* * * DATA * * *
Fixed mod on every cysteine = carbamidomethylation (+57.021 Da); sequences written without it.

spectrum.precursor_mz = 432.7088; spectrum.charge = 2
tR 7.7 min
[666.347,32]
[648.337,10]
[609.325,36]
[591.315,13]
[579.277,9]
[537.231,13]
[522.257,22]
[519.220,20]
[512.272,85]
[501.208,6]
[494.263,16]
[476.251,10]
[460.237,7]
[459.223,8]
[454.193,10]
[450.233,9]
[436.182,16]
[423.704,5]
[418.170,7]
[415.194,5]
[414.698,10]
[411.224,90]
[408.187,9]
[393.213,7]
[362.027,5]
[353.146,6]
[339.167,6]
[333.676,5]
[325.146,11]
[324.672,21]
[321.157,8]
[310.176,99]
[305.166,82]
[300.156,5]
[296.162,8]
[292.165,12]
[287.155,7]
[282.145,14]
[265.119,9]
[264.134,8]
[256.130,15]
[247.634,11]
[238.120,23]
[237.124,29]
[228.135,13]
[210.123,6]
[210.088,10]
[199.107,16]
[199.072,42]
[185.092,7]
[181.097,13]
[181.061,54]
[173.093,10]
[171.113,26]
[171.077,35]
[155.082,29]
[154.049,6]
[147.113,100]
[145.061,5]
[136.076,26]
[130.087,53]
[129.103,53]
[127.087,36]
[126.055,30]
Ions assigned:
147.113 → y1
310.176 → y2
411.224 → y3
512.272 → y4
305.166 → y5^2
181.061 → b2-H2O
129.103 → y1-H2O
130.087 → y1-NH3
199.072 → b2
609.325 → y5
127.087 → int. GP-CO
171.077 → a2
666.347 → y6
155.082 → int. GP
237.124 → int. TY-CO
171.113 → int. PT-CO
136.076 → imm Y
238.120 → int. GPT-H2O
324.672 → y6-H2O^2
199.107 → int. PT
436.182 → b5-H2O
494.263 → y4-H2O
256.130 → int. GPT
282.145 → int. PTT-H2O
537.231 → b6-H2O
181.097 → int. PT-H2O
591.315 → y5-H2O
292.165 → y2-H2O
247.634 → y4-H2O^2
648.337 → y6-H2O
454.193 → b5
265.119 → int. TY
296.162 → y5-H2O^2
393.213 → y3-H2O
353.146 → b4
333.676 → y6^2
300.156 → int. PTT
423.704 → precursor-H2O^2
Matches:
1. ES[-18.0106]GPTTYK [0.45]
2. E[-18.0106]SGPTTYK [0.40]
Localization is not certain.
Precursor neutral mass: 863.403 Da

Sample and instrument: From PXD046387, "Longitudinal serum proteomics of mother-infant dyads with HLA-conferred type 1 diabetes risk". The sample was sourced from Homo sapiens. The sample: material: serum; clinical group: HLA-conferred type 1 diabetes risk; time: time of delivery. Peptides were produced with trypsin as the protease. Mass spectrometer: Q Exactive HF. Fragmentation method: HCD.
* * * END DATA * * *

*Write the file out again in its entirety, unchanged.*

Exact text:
Fixed mod on every cysteine = carbamidomethylation (+57.021 Da); sequences written without it.

spectrum.precursor_mz = 432.7088; spectrum.charge = 2
tR 7.7 min
[666.347,32]
[648.337,10]
[609.325,36]
[591.315,13]
[579.277,9]
[537.231,13]
[522.257,22]
[519.220,20]
[512.272,85]
[501.208,6]
[494.263,16]
[476.251,10]
[460.237,7]
[459.223,8]
[454.193,10]
[450.233,9]
[436.182,16]
[423.704,5]
[418.170,7]
[415.194,5]
[414.698,10]
[411.224,90]
[408.187,9]
[393.213,7]
[362.027,5]
[353.146,6]
[339.167,6]
[333.676,5]
[325.146,11]
[324.672,21]
[321.157,8]
[310.176,99]
[305.166,82]
[300.156,5]
[296.162,8]
[292.165,12]
[287.155,7]
[282.145,14]
[265.119,9]
[264.134,8]
[256.130,15]
[247.634,11]
[238.120,23]
[237.124,29]
[228.135,13]
[210.123,6]
[210.088,10]
[199.107,16]
[199.072,42]
[185.092,7]
[181.097,13]
[181.061,54]
[173.093,10]
[171.113,26]
[171.077,35]
[155.082,29]
[154.049,6]
[147.113,100]
[145.061,5]
[136.076,26]
[130.087,53]
[129.103,53]
[127.087,36]
[126.055,30]
Ions assigned:
147.113 → y1
310.176 → y2
411.224 → y3
512.272 → y4
305.166 → y5^2
181.061 → b2-H2O
129.103 → y1-H2O
130.087 → y1-NH3
199.072 → b2
609.325 → y5
127.087 → int. GP-CO
171.077 → a2
666.347 → y6
155.082 → int. GP
237.124 → int. TY-CO
171.113 → int. PT-CO
136.076 → imm Y
238.120 → int. GPT-H2O
324.672 → y6-H2O^2
199.107 → int. PT
436.182 → b5-H2O
494.263 → y4-H2O
256.130 → int. GPT
282.145 → int. PTT-H2O
537.231 → b6-H2O
181.097 → int. PT-H2O
591.315 → y5-H2O
292.165 → y2-H2O
247.634 → y4-H2O^2
648.337 → y6-H2O
454.193 → b5
265.119 → int. TY
296.162 → y5-H2O^2
393.213 → y3-H2O
353.146 → b4
333.676 → y6^2
300.156 → int. PTT
423.704 → precursor-H2O^2
Matches:
1. ES[-18.0106]GPTTYK [0.45]
2. E[-18.0106]SGPTTYK [0.40]
Localization is not certain.
Precursor neutral mass: 863.403 Da

Sample and instrument: From PXD046387, "Longitudinal serum proteomics of mother-infant dyads with HLA-conferred type 1 diabetes risk". The sample was sourced from Homo sapiens. The sample: material: serum; clinical group: HLA-conferred type 1 diabetes risk; time: time of delivery. Peptides were produced with trypsin as the protease. Mass spectrometer: Q Exactive HF. Fragmentation method: HCD.